Chorbishop Felix Shabi, a native of Karamlish who leads the Chaldean
vicariate of Arizona, says his brother priests share similar sentiments.
“I want to be with my people in their time of suffering,” he says,
though he acknowledges the Chaldean community in Arizona needs its
Chorbishop Shabi, known throughout the eparchy as “Father Felix,”
came to the United States in 2002. He served seven years in El Cajon and
erected St. Barbara Church in Las Vegas before relocating to Phoenix in
“Here we are spread out. Our people are in Phoenix, Mesa, Tempe,
Glendale, Surprise,” the priest says, ticking off a list of some of the
suburbs that comprise the Phoenix metropolitan area. Once a month, he
travels two hours to Tucson to celebrate the Qurbana and attend to the
Chaldean families who live there.
“Many of them, their family has only one car, so if one is working,
the rest of the family cannot get to church.” Chorbishop Shabi dreams of
the day he can unite the Chaldeans of Phoenix in one church building.
For now, the community rents two churches — one on Phoenix’s northwest
side and the other on the southeast side.
Mar Abraham Chaldean Church, the community’s headquarters in Arizona,
was founded in 1995 by 70 Chaldean families who settled in the state.
Raad Delly was among them. His uncle, Mar Emanuel III, led the Chaldean
Church as patriarch and cardinal, and died in San Diego in 2014.
Mr. Delly doesn’t have any grandchildren yet, but says that when he does, he will teach them their Chaldean heritage.
Maha George, who sings in the choir at the Chaldean mission in
Gilbert, outside Phoenix, says the same. Mrs. George left Baghdad years
ago after being shot by one of Saddam Hussein’s men while she was eight
months pregnant. Her husband, Luay, worked three jobs to help establish
their family, which now co-owns two car washes.
“It’s our roots. It’s a great history to belong to,” Mrs. George
says. “America took us in, thank God, but we don’t want that history to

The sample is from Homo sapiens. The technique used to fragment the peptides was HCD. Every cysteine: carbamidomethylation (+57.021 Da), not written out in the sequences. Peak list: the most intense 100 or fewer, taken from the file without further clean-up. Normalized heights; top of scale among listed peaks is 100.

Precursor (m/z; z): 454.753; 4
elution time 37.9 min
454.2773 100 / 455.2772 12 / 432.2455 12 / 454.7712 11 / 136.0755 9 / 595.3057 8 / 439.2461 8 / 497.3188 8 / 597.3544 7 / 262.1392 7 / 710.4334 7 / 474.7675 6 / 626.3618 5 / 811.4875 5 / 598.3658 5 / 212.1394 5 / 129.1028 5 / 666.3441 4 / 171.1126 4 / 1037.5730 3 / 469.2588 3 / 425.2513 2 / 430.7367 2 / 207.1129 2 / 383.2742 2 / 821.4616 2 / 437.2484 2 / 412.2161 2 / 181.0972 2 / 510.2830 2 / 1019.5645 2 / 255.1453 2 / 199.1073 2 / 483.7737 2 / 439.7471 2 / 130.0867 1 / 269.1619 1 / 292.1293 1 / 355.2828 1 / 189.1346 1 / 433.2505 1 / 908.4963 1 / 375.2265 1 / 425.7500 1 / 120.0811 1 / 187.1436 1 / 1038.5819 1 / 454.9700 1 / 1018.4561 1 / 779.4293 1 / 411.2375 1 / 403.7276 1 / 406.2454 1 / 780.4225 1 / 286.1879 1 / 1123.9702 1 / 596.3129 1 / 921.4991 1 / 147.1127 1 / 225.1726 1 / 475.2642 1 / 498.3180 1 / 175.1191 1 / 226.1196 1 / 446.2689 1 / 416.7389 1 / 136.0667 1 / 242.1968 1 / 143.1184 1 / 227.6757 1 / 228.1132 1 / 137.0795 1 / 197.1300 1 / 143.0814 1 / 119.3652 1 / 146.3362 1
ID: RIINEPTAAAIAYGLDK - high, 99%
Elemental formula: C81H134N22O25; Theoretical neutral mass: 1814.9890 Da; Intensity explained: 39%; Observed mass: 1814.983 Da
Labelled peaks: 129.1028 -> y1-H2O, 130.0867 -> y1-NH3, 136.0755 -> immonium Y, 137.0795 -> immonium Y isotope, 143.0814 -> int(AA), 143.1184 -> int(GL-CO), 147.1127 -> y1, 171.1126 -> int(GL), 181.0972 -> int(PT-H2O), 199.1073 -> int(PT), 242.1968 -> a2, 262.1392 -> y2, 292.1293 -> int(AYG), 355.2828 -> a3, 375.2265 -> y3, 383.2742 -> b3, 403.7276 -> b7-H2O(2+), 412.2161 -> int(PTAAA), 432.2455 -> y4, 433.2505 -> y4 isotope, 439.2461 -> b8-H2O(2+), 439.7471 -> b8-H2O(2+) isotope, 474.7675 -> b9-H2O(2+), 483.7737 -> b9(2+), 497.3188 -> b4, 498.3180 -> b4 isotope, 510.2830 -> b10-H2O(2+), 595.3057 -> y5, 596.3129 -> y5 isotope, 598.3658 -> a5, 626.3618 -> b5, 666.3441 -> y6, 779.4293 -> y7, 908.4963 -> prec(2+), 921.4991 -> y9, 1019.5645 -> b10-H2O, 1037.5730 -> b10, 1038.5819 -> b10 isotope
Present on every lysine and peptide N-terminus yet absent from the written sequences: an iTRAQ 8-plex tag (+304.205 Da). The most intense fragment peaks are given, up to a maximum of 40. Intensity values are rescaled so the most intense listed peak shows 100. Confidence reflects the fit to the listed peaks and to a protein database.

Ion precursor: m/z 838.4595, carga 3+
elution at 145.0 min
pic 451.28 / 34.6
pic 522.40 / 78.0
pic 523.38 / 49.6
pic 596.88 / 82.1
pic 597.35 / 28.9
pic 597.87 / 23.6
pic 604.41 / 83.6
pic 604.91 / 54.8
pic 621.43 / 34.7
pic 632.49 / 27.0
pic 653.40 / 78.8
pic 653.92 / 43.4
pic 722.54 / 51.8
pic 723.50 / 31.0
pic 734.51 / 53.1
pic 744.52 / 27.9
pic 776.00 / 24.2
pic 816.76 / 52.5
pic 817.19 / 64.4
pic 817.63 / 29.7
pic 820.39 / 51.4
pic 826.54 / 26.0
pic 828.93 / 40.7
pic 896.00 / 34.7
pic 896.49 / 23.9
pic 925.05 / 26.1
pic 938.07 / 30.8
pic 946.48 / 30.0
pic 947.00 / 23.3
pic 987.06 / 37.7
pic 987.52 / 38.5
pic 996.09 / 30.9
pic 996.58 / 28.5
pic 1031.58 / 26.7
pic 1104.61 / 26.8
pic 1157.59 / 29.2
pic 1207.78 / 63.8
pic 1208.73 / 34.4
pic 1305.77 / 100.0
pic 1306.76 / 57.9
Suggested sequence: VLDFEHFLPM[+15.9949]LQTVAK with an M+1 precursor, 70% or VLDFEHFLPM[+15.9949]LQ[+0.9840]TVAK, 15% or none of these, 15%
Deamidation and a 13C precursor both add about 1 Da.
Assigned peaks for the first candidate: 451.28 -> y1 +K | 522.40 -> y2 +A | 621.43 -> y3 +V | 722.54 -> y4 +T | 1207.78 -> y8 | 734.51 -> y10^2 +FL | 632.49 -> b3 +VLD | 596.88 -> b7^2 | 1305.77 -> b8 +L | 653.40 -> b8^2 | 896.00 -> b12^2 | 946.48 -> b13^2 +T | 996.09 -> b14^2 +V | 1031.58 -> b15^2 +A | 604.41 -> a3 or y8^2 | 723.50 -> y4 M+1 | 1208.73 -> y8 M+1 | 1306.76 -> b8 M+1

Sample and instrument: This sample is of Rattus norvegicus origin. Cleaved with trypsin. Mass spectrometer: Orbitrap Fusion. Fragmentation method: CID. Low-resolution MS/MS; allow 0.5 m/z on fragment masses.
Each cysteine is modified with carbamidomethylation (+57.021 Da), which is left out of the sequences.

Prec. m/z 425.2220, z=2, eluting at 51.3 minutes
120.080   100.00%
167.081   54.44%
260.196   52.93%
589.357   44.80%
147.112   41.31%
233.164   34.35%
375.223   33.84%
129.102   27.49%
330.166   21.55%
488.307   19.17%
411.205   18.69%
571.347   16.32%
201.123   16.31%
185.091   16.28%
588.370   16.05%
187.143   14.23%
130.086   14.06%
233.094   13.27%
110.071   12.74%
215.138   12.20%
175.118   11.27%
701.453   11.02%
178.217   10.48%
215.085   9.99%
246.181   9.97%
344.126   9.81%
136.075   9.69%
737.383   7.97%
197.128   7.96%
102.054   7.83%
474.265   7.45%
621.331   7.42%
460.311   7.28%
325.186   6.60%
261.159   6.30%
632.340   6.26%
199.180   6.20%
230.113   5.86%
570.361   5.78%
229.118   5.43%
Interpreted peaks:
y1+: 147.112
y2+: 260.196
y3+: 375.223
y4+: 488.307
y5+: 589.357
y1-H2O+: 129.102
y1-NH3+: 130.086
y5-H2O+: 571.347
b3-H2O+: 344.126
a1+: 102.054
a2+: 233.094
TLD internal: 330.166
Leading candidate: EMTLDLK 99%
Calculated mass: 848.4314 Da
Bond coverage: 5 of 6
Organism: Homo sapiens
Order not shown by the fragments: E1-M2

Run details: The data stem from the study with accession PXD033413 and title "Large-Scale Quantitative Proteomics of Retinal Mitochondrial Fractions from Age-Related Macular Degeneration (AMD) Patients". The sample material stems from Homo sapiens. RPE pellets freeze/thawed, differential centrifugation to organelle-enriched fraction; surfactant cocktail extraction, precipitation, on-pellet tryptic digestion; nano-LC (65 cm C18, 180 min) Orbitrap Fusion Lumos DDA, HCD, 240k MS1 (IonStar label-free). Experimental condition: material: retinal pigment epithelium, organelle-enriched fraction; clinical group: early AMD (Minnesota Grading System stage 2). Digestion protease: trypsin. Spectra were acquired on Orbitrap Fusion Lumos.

get lost. Somebody has to keep it.”
The eparchy’s four new priests have all pledged to help preserve this
legacy. Although only in their early 20’s, the men are steeped in their
The Rev. David Stephan, 23, spoke before a packed cathedral at his
ordination, sharing the tale of his journey in faith. Reared close to
the church, he first felt called to the priesthood when he was 8 years
old, and for a time he briefly considered entering the Jesuit novitiate
after high school. Then Bishop Sarhad stepped in for what would prove an
“He said, ‘If you are at your friend’s house and you hear that your
house is on fire, and another house in your neighborhood is on fire,
where would you go to first?’ I said, ‘My house, of course,’ like
‘what’s he talking about? Of course it’s logical that I would go to my
house first.’ And then he just stared at me for about two minutes until
finally it clicked, what he was trying to get through. This is my home.
This is my house,” Father Stephan said to thunderous applause.
The Rev. Simon Esshaki, 24, ordained in July, said new priests are key to preserving their identity.
“Bishop Sarhad taught us that worshiping God is the most important
thing you can do on this earth and that the Chaldean liturgy has
treasures that are centuries old,” Father Esshaki said.
At a celebration after the ordinations of two new priests, seminarian
Rami Georgis reflects on the Chaldean identity, forged in the crucible
“Our faith is in our blood. We are not scared of carrying our faith.
Our fathers, they shed their blood for the faith, for the community and
In this, he says, the Chaldean Catholic community grounds itself.
“When there is no church, they don’t feel alive,” he says. “So they
start from square one, ask for a priest and establish a church.”
Looking ahead, he sees hope. “God is going to be with us to defend us. He will carry us and renew us and make us strong.”